The Speed Dial - An abbreviated set of articles for the reader who has limited time.
The genius of the London Tube Map
Design legend Michael Bierut tells the story of the accidental success of one of the most famous maps in the world -- the London Tube Map.
Management Debt (2012)
Thanks to Ward Cunningham, the metaphor technical debt is now a well-understood concept. While you may be able to borrow time by writing quick and dirty code, you will eventually have to pay it back—with interest. Often this trade-off makes sense, but you will run into serious trouble if you fail to keep the trade-off in the front of your mind. There also exists a less well-understood parallel concept, which I will call management debt.
Why our engineering leaders focus on product over process
Engineering leadership usually has three things in scope: process, people, and product (that includes technology and architecture). Most leaders can fully focus on only one or two of these; it’s nearly impossible to do all three of them well.
The Most Common Type of Incompetent Leader
“I would rather have had a boss who yelled at me or made unrealistic demands than this one, who provided empty praise.”
Clean Up Corrosive Interpersonal Dynamics on Your Team with This System
“The consequences of not identifying and addressing conflicts and corrosive team dynamics are always dire,” says Laura Gates, whose work as an executive coach helps clients navigate these hard conversations. “When leaders are unwilling or unable to talk about tough issues, co-founders fight, high performers quit, equally talented people get fired unfairly, projects fall apart or miss deadlines, cultures turn toxic, morale suffers, people leave and companies implode. The price of not addressing conflict is simply too high.”
Want Better Software? Focus On Communication.
Your company is an organization and the system it is designing is your codebase. The structure of your codebase will be a copy of the communication architecture you use in your company.
How To Use Technical Debt In Your Favor
Technical Debt is inevitable, only you can reduce the interest to be paid
Scrum, Swarm, Sprint — How to Take the Agile Process and Make it Your Own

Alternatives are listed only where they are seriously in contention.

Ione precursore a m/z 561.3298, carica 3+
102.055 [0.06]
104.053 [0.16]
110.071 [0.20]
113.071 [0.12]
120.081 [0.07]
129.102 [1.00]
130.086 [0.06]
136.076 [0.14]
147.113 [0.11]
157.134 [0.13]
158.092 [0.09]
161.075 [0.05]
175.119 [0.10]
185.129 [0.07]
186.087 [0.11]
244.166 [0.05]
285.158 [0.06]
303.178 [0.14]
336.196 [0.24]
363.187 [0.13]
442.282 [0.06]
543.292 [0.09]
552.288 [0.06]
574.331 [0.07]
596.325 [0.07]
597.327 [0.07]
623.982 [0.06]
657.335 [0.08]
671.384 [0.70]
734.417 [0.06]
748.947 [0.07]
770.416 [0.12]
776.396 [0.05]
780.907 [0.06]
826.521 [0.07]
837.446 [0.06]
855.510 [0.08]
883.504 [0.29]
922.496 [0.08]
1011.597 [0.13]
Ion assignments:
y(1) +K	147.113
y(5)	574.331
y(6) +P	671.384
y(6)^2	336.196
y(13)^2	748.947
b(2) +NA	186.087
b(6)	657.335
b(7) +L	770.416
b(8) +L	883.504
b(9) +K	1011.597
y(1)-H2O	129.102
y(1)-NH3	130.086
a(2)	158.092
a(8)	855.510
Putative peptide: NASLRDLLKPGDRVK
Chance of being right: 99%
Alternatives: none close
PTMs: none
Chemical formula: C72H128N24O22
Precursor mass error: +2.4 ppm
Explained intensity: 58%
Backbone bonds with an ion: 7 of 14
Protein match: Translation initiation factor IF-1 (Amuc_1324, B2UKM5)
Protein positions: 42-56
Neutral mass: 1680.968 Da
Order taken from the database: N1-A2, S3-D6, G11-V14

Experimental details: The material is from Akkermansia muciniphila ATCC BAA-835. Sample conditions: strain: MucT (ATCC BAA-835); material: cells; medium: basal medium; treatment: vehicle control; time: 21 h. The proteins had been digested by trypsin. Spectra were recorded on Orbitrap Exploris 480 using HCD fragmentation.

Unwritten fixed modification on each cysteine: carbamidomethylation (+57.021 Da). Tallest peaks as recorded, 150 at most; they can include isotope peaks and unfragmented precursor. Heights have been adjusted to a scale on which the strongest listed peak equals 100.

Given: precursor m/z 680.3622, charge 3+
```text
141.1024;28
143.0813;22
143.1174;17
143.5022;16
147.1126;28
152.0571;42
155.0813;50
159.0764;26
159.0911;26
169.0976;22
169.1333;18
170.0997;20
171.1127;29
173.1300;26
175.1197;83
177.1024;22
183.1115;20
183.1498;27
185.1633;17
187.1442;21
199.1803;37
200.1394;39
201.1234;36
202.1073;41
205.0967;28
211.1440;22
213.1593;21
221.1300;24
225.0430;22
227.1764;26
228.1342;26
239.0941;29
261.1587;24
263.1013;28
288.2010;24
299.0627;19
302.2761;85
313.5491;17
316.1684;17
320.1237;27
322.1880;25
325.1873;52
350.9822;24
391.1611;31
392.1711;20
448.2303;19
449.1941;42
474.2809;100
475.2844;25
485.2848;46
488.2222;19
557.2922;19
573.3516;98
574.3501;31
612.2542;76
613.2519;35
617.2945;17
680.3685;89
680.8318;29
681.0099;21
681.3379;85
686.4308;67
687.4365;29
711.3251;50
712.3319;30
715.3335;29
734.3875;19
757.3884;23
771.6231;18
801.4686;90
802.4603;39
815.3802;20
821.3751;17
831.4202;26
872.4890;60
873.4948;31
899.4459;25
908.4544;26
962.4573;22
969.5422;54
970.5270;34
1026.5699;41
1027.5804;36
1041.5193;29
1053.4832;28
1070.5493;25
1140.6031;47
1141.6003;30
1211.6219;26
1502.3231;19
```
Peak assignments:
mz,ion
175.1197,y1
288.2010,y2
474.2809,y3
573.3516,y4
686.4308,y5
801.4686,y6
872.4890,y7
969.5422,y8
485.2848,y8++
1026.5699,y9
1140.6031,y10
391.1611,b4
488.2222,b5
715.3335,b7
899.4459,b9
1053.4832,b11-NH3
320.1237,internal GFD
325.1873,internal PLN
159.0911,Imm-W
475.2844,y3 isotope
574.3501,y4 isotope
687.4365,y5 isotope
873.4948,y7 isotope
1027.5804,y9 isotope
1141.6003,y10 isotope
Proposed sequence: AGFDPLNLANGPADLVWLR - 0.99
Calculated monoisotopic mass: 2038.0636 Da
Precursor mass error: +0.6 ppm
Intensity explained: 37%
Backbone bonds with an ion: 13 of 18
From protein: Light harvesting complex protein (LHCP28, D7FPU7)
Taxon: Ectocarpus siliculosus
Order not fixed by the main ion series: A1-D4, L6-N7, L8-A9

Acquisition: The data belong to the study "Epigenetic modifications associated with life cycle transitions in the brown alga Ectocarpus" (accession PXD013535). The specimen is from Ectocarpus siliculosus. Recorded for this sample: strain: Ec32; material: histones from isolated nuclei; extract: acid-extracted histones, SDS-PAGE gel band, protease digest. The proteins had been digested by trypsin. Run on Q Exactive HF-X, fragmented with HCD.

Like many technology organizations, Customer Care Technology, my team at The New York Times, uses scrum as our main process. To plan our sprints, we would go through the backlog, pick stories and assign a story to each of our six engineers, who would then work hard to get their story done. Because of unforeseen roadblocks, the stories would often get pushed to the next sprint or we would work together on a story to finish it before the end of the sprint. The problem with this process was that by the time we realized we needed to work together, it was often too late in the sprint.
Managing Unplanned and Support Tasks
One challenge engineering teams often face is dealing with work that doesn’t revolve around developing new features but that still requires the team’s attention and time. The Content Engineering Team here at SoundCloud is no exception, so we iterated on a process to deal with unplanned and support tasks to end up with fewer interruptions and more time to spend on implementing planned features.
Maybe you don't need Rust and WASM to speed up your JS
You Are (Probably) Here: Better Map Pins with DBSCAN & Random Forests
A map is the most natural backdrop against which to present geospatial data. Yet, the problem of determining where exactly to drop a venue’s map pin is a surprisingly difficult one. A common, but limiting, solution is to geocode a venue’s street address to a pair of latitude/longitude coordinates. At Foursquare, however, we have accumulated a massive location dataset that has allowed us to sidestep the geocoding approach altogether. In this post, we will describe how we harness the patterns inherent in user behavior to continually improve map pin placement over time.
Text Buffer Reimplementation
The Visual Studio Code 1.21 release includes a brand new text buffer implementation which is much more performant, both in terms of speed and memory usage. In this blog post, I'd like to tell the story of how we selected and designed the data structures and algorithms that led to those improvements.
How a failing Atlanta school cut its student turnover rate by nearly half
When Nicole Evans Jones became principal at Thomasville Heights Elementary School two years ago, she inherited a crisis. The Atlanta school, at times, has been the worst performing elementary school in all of Georgia – and one of its poorest.